If the answer is Helicopter Money, how do you sell it?

Like I ranted yesterday, GDP is a very poor way of measuring how certain things are getting better.  And my absolutely favourite example is how the Internet has revolutionized the ability to interact with and eavesdrop upon thinkers and teachers – whom one would previously have had to ambush in some University corridor. An exampleContinue reading “If the answer is Helicopter Money, how do you sell it?”

Ignoring the Hippopotamus next door …

Well, if our own deficit is the Elephant in the Room, what is a nearby E300bn economy heading to bankruptcy?  Will future post-election commentators wonder what on earth the Guardian was doing running so many different columns on bigotgate while the next economic crisis burst upon our shores? (to be fair to the Guardian, theyContinue reading “Ignoring the Hippopotamus next door …”

A fitting moment to announce Q-day

Which will mean nothing to anyone reading. But since I started writing about Quantitative Easing, I have had a Google alert feeding into my Google Reader, triggered by news containing the words “quantitative easing”.  This has fed about 50 items a week into my already stuffed inBox, and as some kind of punishment I haveContinue reading “A fitting moment to announce Q-day”

Ed Conway’s thoughts on nominal GDP growth targets

can be found here. He mentions yours truly, but expands on the pros and cons to a degree I have not yet managed: [Wilkes] suggests, among other things, that the Bank start targeting nominal economic growth (in other words GDP as we know it plus inflation). It is an intriguing idea: the Bank’s CPI target isContinue reading “Ed Conway’s thoughts on nominal GDP growth targets”

The fiscal battle heats up. Business versus …. who?

There are days when I would recommend everyone read the FT, and this is one.  Because they have put Credit Where It’s Due in their leader about Quantitative Easing.  I hope this helps it come to the attention of some of the thinkers that have helped inspire the second suggestion: that nominal demand be targettedContinue reading “The fiscal battle heats up. Business versus …. who?”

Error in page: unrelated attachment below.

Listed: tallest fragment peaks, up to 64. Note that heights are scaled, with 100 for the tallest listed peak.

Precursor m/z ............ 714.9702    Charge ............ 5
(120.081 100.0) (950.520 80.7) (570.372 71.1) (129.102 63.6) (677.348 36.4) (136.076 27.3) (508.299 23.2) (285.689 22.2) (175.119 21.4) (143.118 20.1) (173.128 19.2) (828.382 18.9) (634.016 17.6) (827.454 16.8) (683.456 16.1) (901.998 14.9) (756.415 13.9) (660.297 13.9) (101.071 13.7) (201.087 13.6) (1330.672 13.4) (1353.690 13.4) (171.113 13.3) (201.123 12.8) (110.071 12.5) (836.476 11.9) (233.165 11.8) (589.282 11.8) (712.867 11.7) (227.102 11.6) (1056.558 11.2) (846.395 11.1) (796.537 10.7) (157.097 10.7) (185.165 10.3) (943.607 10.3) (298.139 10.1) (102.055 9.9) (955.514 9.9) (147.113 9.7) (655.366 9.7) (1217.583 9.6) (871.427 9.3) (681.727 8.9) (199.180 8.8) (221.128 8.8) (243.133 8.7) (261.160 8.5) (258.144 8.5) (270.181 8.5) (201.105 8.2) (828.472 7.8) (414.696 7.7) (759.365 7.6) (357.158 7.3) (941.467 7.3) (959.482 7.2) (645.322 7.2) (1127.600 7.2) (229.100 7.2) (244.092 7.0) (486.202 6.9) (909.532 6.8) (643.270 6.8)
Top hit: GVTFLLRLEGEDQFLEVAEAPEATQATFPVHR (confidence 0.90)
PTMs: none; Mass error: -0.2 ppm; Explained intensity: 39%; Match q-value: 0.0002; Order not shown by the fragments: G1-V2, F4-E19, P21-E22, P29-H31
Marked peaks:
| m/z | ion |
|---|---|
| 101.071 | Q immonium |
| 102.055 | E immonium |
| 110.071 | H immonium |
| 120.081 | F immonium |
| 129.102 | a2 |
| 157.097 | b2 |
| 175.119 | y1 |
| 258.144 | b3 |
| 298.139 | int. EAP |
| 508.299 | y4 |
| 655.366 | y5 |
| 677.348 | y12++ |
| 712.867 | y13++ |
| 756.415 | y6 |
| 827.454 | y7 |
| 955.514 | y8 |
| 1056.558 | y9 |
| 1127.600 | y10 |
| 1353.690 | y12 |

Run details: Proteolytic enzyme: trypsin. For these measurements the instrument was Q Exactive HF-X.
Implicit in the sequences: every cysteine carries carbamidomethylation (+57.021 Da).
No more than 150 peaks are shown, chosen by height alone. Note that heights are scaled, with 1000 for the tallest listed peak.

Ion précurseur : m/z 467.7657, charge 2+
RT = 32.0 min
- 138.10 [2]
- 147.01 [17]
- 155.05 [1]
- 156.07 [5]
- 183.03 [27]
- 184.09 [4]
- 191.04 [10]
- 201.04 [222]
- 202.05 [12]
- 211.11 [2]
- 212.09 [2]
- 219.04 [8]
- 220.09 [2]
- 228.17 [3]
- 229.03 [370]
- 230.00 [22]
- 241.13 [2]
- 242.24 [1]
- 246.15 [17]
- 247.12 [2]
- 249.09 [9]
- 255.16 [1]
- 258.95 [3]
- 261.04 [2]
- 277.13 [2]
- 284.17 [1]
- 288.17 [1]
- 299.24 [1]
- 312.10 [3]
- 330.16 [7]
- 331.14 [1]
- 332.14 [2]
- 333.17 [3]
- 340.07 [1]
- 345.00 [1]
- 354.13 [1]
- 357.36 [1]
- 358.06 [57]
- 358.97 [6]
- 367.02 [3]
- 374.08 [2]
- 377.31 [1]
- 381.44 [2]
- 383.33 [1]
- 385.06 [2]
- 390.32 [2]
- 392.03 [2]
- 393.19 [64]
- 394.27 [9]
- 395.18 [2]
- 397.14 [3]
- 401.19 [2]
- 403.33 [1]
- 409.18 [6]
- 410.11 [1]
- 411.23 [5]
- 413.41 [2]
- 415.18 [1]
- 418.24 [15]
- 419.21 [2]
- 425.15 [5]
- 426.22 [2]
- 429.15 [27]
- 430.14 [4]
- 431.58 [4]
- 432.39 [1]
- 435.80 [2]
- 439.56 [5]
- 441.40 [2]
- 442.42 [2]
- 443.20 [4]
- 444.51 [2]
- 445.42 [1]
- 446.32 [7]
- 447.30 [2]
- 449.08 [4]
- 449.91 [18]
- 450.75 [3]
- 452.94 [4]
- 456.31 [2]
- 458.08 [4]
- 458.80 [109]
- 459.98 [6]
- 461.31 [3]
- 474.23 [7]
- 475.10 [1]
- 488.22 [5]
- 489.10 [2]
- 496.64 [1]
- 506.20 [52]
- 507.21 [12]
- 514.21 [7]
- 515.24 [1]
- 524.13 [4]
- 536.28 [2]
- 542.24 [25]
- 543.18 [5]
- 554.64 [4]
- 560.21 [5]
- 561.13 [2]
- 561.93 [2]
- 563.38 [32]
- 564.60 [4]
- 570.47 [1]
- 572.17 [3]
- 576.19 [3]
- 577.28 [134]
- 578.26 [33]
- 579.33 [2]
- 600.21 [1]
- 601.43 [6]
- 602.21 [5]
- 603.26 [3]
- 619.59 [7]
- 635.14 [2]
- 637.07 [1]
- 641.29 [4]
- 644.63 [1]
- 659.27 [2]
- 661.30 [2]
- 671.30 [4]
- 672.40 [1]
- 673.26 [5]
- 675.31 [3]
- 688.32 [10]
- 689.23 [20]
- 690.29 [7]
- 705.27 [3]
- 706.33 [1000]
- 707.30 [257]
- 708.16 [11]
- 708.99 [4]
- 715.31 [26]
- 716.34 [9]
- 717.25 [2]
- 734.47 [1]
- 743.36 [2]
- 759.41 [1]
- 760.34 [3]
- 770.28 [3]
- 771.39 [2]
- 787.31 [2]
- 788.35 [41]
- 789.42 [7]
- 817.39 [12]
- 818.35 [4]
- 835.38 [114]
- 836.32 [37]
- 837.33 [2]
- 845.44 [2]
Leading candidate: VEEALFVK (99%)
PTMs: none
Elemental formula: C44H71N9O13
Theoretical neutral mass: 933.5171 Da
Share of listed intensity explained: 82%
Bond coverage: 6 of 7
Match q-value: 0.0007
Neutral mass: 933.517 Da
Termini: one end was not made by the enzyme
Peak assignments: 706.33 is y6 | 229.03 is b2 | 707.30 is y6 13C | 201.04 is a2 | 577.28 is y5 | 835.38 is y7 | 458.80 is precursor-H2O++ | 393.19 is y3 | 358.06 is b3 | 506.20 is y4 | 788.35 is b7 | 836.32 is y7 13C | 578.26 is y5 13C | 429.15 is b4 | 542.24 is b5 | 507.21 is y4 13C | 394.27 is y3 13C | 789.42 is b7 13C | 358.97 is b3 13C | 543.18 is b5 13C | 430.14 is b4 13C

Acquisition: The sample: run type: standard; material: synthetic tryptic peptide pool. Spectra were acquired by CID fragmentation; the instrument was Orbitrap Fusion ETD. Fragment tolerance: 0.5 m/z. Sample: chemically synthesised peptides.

QE ends; gilt market shrugs; the anniversary verdicts come out

So: did QE work?  The Guardian says that ‘The Bank of England deserves a little credit” for averting Depression. In the event, the apocalypse never quite materialised. Last year was the weakest since the war, and the 18-month-long recession saw 6.2% wiped off economic output; but most economists believe it could have been much worseContinue reading “QE ends; gilt market shrugs; the anniversary verdicts come out”

In the Guardian today: me

‘The hidden cost of quantitative easing‘ QE has been the right thing to do.  Despite the sluggish recovery, things could be far worse. But it has probably increased inequality, which lumps the government with a future bill – if you believe that inequality is something that comes with real social costs, upon which there isContinue reading “In the Guardian today: me”

Does a narrowing poll lead spell Doom to the Proud Pound?

The gilt market is down.  The pound is really down.  The faces below the blue-rinse in Brighton are grim (despite the Spectator thinking the speech was just fine).  All because of a YouGov poll in the Sunday Times (see LibCon premature celebration) – apparently. The logic should be clear.  In a crisis the Labour partyContinue reading “Does a narrowing poll lead spell Doom to the Proud Pound?”